Life quality and well-being

Life quality and well-being refer to improvements in the drivers of health (e.g., education, economic and racial justice, built environment). The ability to heal, to hold hope for the future, and to experience greater joy, harmony, and greater social equity are highlighted in life quality and well-being.

Development of the Assessing Community Engagement Conceptual Model

An analysis of the peer-reviewed literature and organizational websites for frameworks and conceptual models of engagement led the Assessing Community Engagement Organizing Committee to feel strongly that a conceptual model was needed to reinforce existing models. This new model should provide a paradigm for the factors needed to assess the quality and impact of outcomes of meaningful community engagement across various sectors and partnerships, and simultaneously emphasize health equity and transformed systems for health

This new conceptual model could be used by a range of stakeholders including federal, state, and local agencies; tribal communities; advocacy and community-based groups; funders, philanthropy, and financiers; academic institutions; care systems, health centers, and hospitals; and payers, plans, and industry. The Organization Committee additionally highlighted the important considerations for the conceptual model design and development process.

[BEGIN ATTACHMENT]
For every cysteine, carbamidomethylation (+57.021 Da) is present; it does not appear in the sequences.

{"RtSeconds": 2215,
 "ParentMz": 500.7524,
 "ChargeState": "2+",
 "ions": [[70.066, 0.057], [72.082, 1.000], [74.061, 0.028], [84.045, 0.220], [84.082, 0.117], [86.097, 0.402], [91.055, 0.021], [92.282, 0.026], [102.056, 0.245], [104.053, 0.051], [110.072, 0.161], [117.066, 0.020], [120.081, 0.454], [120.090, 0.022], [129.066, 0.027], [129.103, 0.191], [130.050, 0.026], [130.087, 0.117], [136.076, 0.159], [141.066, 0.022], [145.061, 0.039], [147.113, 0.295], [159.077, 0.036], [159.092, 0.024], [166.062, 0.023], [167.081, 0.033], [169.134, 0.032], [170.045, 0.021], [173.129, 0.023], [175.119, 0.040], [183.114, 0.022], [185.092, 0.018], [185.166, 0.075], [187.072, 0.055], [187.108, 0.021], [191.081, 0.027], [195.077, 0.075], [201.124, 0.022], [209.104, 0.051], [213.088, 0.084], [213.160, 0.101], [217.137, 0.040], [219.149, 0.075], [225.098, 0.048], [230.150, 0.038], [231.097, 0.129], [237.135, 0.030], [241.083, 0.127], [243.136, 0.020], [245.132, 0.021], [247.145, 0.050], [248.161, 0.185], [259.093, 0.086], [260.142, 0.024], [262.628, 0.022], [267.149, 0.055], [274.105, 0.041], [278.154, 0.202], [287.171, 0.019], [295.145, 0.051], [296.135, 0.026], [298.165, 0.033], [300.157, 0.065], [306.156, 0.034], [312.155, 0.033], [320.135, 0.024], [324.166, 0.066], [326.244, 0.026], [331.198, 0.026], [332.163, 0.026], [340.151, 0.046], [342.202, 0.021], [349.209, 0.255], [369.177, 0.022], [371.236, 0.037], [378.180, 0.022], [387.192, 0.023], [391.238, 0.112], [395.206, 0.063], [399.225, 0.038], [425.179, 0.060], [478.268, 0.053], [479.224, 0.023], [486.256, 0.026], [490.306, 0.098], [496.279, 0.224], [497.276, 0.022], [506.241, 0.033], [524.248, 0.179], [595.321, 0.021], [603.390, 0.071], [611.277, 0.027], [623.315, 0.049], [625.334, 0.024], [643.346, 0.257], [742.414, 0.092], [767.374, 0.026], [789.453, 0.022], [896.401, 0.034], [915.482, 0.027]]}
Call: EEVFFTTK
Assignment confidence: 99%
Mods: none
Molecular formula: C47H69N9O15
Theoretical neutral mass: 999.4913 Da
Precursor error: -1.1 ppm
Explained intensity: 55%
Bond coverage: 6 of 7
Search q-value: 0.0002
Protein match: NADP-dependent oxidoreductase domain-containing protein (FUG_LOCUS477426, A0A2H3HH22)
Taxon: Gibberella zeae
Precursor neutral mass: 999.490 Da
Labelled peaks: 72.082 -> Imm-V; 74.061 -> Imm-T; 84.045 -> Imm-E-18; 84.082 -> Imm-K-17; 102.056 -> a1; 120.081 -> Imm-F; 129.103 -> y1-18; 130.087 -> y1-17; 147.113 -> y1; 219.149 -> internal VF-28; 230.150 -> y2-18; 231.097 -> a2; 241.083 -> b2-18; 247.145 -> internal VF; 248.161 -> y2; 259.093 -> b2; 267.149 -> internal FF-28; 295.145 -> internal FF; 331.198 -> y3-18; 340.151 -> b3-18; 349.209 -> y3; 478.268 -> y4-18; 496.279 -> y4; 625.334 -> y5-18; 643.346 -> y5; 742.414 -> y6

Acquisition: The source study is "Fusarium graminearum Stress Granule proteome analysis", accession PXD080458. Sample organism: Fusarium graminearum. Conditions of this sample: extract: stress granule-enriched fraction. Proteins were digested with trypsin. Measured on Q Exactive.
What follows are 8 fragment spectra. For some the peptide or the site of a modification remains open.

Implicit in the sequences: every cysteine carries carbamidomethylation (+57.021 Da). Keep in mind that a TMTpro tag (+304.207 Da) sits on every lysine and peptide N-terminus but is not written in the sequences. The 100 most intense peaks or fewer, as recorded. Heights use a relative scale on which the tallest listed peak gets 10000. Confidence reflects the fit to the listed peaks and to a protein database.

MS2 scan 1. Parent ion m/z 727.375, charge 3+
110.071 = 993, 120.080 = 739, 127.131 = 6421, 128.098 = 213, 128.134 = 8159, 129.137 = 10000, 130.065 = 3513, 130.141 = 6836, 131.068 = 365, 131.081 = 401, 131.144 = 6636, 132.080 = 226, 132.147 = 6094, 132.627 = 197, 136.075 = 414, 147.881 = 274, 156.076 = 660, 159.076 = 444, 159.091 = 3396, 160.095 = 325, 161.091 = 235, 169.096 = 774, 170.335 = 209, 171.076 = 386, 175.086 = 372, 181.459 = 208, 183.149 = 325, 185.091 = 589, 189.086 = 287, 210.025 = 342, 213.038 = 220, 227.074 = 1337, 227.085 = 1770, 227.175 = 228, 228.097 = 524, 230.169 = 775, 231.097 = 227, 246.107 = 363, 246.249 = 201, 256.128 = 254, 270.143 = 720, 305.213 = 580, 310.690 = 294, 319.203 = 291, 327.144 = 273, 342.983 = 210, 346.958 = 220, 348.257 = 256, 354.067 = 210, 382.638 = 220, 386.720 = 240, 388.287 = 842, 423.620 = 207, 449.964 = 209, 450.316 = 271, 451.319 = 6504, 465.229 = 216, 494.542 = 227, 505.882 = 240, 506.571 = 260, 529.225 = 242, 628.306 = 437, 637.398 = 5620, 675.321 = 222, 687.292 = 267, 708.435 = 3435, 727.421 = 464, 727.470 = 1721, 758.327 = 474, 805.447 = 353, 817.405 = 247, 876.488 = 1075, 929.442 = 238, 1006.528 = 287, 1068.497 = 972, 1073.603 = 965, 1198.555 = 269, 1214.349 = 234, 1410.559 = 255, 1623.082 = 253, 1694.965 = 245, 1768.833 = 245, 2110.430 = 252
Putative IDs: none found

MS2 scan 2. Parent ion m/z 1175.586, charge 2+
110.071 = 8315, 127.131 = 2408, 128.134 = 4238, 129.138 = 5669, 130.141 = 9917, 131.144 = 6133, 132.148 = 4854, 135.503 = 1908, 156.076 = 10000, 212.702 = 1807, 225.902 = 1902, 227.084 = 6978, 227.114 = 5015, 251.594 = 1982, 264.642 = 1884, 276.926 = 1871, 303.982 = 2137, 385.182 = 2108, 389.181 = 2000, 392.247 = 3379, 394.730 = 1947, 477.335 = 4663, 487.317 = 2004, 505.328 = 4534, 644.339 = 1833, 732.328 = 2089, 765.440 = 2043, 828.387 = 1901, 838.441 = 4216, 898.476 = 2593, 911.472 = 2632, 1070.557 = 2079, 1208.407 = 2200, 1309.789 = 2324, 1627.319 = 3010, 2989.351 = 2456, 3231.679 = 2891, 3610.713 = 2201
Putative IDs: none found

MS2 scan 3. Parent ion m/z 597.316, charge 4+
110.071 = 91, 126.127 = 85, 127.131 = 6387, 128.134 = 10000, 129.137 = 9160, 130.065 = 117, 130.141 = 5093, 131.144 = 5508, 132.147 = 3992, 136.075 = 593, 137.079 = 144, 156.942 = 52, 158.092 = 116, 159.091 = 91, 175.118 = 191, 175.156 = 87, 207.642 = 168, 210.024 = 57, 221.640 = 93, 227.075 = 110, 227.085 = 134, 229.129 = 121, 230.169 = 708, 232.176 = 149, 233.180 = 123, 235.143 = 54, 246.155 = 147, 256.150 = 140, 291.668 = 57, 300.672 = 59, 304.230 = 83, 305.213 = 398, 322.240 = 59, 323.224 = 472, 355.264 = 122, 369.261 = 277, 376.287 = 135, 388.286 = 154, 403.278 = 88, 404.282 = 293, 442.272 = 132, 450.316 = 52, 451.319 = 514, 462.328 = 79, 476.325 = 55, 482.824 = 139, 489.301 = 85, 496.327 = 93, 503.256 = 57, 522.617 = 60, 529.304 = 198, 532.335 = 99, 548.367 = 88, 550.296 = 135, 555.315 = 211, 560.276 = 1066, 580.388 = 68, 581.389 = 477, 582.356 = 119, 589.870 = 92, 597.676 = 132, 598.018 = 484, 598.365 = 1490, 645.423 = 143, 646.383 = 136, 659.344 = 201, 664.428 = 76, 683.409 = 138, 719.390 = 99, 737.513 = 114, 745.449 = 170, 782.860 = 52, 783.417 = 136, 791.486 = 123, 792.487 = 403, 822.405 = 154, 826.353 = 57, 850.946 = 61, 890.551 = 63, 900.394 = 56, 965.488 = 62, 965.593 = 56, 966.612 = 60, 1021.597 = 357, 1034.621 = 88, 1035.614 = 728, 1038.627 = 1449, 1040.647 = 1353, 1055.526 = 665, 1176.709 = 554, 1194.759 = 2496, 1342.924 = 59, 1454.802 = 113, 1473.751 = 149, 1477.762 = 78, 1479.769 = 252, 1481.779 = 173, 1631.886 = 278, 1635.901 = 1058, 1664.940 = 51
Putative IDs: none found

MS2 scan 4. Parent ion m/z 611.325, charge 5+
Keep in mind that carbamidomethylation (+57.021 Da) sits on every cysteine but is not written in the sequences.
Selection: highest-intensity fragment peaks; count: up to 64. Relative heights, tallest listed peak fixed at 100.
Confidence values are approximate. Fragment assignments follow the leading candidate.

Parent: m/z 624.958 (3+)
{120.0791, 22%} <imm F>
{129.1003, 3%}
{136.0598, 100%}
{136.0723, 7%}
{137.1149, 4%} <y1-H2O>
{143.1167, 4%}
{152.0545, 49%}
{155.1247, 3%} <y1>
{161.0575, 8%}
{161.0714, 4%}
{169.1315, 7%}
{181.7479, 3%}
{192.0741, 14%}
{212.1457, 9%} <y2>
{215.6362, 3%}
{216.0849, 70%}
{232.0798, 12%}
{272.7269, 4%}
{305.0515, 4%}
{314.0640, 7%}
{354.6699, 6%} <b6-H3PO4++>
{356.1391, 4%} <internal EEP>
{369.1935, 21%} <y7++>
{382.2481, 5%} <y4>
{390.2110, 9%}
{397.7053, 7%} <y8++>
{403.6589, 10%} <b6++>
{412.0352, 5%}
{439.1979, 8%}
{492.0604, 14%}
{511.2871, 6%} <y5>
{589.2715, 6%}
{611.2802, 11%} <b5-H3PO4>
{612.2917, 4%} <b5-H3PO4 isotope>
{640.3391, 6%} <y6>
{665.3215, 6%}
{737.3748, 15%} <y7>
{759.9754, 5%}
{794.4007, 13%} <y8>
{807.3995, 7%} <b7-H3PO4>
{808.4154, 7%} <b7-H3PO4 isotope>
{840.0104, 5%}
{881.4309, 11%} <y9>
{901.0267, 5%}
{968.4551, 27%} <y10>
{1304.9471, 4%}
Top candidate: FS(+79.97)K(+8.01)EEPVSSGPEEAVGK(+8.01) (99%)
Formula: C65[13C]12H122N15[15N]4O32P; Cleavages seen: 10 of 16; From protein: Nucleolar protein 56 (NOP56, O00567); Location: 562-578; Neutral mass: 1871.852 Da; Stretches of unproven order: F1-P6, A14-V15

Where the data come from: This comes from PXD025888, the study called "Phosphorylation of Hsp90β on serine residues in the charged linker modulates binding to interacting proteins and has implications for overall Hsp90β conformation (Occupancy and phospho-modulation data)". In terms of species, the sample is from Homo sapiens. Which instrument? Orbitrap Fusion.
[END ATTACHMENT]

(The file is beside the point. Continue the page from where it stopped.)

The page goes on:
Ready to use the Assessing Community Engagement Conceptual Model?

The Organizing Committee encourages use and adaptation of the Conceptual Model in assessing community engagement efforts.

One size does not fit all, even within communities that share similar identities. That understanding guided the Organizing Committee’s development of the Assessing Community Engagement Conceptual Model to ensure it was flexible enough to measure engagement for a range of settings and purposes. While the petals can be viewed as linear and sequential, specific communities may want to focus on or adapt indicators to reflect the language, needs, and contextual factors of their community – especially considering the importance of intersectionality as individuals often belong to multiple and intersecting identities. A range of outcomes reflect the different priorities and interests of unique communities rather than assuming all communities want or need the same outcomes. In other words, different communities will want to focus on different outcomes. Each community and its partners should consider the terms and measurement areas presented in the model and collaboratively decide on how to define, apply, modify, or implement them to support their needs.